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Tim O'Reilly

Tim O'Reilly

Paul Graham and Wikimedia

Interesting timing to see the techmeme-reported blog interest in with the simultaneous (but as yet-unconnected by Techmeme) of Paul Graham's Why to Move to a Startup Hub. As part of my continuing live experiment with Techmeme, I'm wondering if this posting will collapse them into a single Techmeme thread.

There's an interesting corollary to Paul's argument that all startups (at least all web startups) ought to move to Silicon Valley. That is, if you're an investor, you're better off looking AWAY from Silicon Valley, since where the action is today is a) much more expensive and b) much more driven by today's fashion than tomorrow's innovation. A lot of the most interesting innovations today are in alternate startup hubs. Biotech, financial services, next gen hardware, mobile -- these aren't happening primarily in the Valley. (Paul does admit that "If your startup is connected to a specific industry, you may be better off in one of its centers. A startup doing something related to entertainment might want to be in New York or LA." But that raises the question: where are the startup centers for the NEXT wave of innovation, not the current one.)

It's also interesting to see how much blog activity is getting driven by press releases such as the Wikimedia one. At Radar, we tend to ignore press releases, figuring that if the PR flacks are already on it, it's not really news any more.

Update: got picked up on the Paul Graham story right away, but not the Wikimedia story. Realized I'd linked to the press release, not to the first story mentioned on Techmeme. Fixed the link, will see how quickly it updates, and whether the two stories collapse.

tags: paulgraham, startups, techmeme, web2.0, wikimedia, wikipedia  | comments: 8   | Sphere It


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Comments: 8

Andy Wong   [10.10.07 04:26 PM]

Just old story: VC guys reach candidates only within 1 hour drive. Then you get better chance of being acquired by any of the giants with load of cash in near future soon enough earlier than your competitors.

Ross Stapleton-Gray   [10.10.07 05:30 PM]

When I was in D.C., and interested in a start-up aimed at (in part) consumer products manufacturers, it was very frustrating to have very nearly none of them local. There was a very small likelihood that the people I'd bump into at networking events would have any connection to the industry, unless it was via trade association, say; very different story if you were looking at telecomms, political issues, or a handful of other areas.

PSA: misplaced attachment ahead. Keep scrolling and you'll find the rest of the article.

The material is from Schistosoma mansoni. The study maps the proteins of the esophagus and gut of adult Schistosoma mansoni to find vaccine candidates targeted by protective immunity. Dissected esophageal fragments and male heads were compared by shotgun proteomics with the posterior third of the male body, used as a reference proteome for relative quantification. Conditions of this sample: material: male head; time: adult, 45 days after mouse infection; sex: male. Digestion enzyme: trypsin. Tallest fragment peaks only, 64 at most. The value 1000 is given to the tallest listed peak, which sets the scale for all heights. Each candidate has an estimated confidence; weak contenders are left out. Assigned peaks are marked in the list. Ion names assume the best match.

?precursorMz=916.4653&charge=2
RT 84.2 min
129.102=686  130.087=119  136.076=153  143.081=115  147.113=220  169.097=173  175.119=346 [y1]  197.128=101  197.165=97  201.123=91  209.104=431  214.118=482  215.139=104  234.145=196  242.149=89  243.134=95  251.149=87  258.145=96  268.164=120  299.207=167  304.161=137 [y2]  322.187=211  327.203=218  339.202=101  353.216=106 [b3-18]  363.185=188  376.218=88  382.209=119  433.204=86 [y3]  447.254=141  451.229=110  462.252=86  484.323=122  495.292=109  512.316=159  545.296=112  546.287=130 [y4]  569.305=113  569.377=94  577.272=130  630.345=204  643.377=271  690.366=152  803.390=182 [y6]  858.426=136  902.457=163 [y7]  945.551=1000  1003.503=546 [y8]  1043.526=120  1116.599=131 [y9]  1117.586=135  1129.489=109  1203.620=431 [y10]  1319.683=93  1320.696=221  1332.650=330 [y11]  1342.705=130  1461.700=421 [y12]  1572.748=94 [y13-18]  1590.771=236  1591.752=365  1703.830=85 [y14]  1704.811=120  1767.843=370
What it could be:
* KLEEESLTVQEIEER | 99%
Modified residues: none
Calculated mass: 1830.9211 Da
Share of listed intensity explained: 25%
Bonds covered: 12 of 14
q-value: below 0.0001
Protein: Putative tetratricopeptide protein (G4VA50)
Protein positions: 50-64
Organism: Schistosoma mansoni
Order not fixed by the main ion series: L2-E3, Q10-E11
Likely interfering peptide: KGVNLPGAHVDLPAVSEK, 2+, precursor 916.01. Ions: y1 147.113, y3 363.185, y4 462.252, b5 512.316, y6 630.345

Vladislav Chernyshov   [10.11.07 12:33 AM]

When you're asking US people "Where is the best place for a startup to be?", they answering something like "The Bay Area", "Silicon Valley", "YC" or even "I don't know" or "I don't care". But when you're asking the same question to people in Russia, they answering "Start...ehh...what???"


Todd Spraggins   [10.11.07 06:55 AM]

I know Paul and Marc have listed a few of the hubs in their posts on the subject, but I would like to ask you for your view on what the top hubs are for: Mobile, Bio, Green, Nanao, Web, Media, Infrastructure (is Silicon Sands FL still around?) and Enterprise/IT

Florian Hars   [10.11.07 08:00 AM]

Some strategically placed " and > somewhere in


might help techmeme recognize the link.

Bob Haugen   [10.11.07 08:06 AM]

We're a stealthy self-financed startup serving small business groups in small communities. I doubt that the Silly Valley VCs would be interested in or even understand what we are doing. It just does not fit with the current fads. Probably not the next big thing, either.

Oh well...

Tim O'Reilly   [10.11.07 08:11 AM]

Bob --

Given the nature of your business, it sounds like it's not appropriate for venture capital anyway, as it's not designed to produce the outsized returns from a sale or IPO that the VC model depends on. There are many types of business (O'Reilly is one) that can build substantial value without going the VC route. But there are other types of businesses where a VC is needed because there isn't any revenue available until after significant investment to fuel growth.

This is not a criticism of either model. You pick the hat to fit the head.

Anon   [10.11.07 08:31 AM]

Graham is probably not wrong, but the question is: how big is the effect? Does being in Silicon Valley make your startup 0.01% more likely to succeed, or does it quadruple your chance of success? Without knowing the size of the effect, there's no reason to take any action based on it.

And of course, when Paul Graham says "startup", what he means is "web-oriented technology startup that intends to cash out by being acquired by Google or Yahoo in no more than a year or two". This is such an incredibly narrow definition of startup that for most common meanings of the word, and for most startup businesses, his argument doesn't even apply.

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